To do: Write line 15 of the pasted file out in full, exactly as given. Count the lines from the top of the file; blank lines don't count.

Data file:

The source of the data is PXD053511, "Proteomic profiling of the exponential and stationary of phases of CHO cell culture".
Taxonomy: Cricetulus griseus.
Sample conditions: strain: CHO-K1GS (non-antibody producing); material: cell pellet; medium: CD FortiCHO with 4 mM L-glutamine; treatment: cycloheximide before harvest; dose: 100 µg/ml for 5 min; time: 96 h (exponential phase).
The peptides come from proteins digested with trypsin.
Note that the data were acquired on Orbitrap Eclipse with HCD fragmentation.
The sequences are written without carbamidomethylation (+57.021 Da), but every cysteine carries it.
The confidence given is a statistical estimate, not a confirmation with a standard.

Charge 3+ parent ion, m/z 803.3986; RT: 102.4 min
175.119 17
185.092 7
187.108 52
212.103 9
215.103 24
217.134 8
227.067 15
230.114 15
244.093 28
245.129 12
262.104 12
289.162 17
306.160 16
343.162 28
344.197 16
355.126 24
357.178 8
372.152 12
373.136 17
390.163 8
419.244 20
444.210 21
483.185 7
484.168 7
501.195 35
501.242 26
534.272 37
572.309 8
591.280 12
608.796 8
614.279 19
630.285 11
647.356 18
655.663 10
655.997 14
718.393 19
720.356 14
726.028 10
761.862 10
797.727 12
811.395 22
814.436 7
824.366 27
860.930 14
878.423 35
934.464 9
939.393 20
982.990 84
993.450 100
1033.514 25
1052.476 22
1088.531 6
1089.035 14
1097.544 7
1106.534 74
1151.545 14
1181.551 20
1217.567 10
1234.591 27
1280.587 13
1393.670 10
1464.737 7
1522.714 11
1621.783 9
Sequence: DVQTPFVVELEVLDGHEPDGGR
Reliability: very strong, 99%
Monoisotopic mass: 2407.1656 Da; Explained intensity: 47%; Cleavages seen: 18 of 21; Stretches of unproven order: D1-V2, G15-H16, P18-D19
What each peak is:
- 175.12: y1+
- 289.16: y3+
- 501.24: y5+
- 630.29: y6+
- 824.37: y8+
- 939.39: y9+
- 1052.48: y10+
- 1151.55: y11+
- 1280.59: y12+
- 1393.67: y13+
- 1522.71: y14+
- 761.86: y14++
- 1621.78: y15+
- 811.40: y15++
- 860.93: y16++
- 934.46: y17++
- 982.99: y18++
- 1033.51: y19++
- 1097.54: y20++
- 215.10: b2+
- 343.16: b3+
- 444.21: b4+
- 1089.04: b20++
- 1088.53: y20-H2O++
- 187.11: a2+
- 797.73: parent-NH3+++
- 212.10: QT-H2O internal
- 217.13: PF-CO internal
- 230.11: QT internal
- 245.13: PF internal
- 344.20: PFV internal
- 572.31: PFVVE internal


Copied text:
227.067 15